How to Repair Water Leaking Inside a Refrigerator

If you have a fridge leaking water inside or a fridge leaking water on the floor, it probably has a blocked defrost drain. A refrigerator is used every day and is one of the few appliances in a home that runs all the time, so any problems that develop can seem overwhelming. The good news is, repairing a problematic freezer defrost drain to get rid of that leaking water is usually not a difficult task.

Modern kitchen
credit: gerenme/iStock/GettyImages
If you have a fridge leaking water inside or a fridge leaking water on the floor, it probably has a blocked defrost drain.

Check the Water Supply Line

If your refrigerator has an ice maker or a cold water dispenser, it's possible that the water supply line has a leak or has become kinked, resulting in your fridge leaking water on the floor from the back. The water line runs up the back of the refrigerator and is usually a 1/4-inch clear nylon pipe, though sometimes copper pipe is used. Before repairing or replacing the water supply line, make sure the shutoff valve supplying it is turned off.

If the water line has a hole or tear, you should replace it. Water leaking from the ice maker water line can puddle underneath and to the front of the fridge, making it appear as though there is water leaking from inside the refrigerator. The water supply line is connected with compression fittings to both the refrigerator and a shutoff valve usually located in the basement or under the sink. If a compression fitting develops a leak, tightening it with an adjustable wrench will usually fix it.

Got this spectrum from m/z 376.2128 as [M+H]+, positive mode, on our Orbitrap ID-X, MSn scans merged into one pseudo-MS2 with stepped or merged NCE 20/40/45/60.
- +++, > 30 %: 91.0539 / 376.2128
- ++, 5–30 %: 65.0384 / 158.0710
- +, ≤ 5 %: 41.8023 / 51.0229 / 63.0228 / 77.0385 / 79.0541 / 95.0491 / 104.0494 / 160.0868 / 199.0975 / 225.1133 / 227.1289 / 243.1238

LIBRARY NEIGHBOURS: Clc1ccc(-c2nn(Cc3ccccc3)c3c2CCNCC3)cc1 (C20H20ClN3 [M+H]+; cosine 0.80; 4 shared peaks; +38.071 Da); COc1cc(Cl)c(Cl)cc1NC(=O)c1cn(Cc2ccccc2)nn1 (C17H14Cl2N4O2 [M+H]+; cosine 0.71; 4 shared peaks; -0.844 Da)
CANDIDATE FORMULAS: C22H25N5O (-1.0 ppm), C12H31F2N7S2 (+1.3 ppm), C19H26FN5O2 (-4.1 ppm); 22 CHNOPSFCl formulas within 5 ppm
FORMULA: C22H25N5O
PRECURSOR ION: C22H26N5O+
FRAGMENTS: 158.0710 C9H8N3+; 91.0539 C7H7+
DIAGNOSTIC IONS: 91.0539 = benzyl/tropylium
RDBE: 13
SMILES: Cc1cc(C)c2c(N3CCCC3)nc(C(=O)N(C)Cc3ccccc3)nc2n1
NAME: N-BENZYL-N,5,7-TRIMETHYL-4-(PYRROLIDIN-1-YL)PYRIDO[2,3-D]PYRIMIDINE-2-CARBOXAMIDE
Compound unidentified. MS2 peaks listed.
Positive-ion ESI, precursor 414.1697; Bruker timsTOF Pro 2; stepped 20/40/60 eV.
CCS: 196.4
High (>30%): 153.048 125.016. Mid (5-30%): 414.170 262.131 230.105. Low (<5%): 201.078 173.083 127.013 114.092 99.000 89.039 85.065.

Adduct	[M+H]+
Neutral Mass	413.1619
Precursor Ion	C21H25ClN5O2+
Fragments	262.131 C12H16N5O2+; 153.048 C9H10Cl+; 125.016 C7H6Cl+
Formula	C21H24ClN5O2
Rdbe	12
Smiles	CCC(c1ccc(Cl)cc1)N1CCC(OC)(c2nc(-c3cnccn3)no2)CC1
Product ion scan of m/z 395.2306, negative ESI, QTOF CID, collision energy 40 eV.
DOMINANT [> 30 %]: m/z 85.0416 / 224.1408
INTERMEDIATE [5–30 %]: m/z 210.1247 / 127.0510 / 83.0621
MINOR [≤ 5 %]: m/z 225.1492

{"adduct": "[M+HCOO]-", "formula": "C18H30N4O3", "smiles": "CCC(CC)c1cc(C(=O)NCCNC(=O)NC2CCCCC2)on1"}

How to Repair a Leaking Fridge

Step 1 Unplug the Fridge

Unplug the refrigerator from the electrical outlet. This will usually involve pulling the refrigerator away from the wall to access the outlet behind it. Because of the weight and bulk of the fridge this may require two people. Dry the floor in the area with a towel.

Step 2 Remove Access Panel

Remove food and other items from the freezer so you have clear access to the freezer defrost drain access panel, located on the back wall of the freezer. Remove the access panel. It is usually held in place with one or more screws, but some access panels clip on.

Step 3 Flush the Defrost Drain

Once the access panel is removed, the drain hole should be visible. Using a turkey baster or funnel, flush the drain with hot water to clear any debris in the line. If this doesn't work, use a solution of 2 teaspoons baking soda and 2 cups of hot water to flush the drain. You can also use this mixture to flush the freezer defrost drain once a year as a preventive measure against future problems.

Step 4 Clear the Drain

If the clog is still solid after running hot water and baking soda through the drain, you can use a straightened coat hanger to break through the obstruction. Be careful to avoid damaging the hose. Once you've forced your way through the clog, use the turkey baster or funnel to flush our any remaining debris. When the drain is clear, you'll be able to hear water running into the drain pan below.

Step 5 Plug it Back In

Once the defrost drain is clear, re-install the access panel in the freezer. Plug the refrigerator back in and push it back to the wall.


Gary Sprague

Gary Sprague

Gary Sprague is a retired master plumber who now works as a writer. He lives with his family in Maine.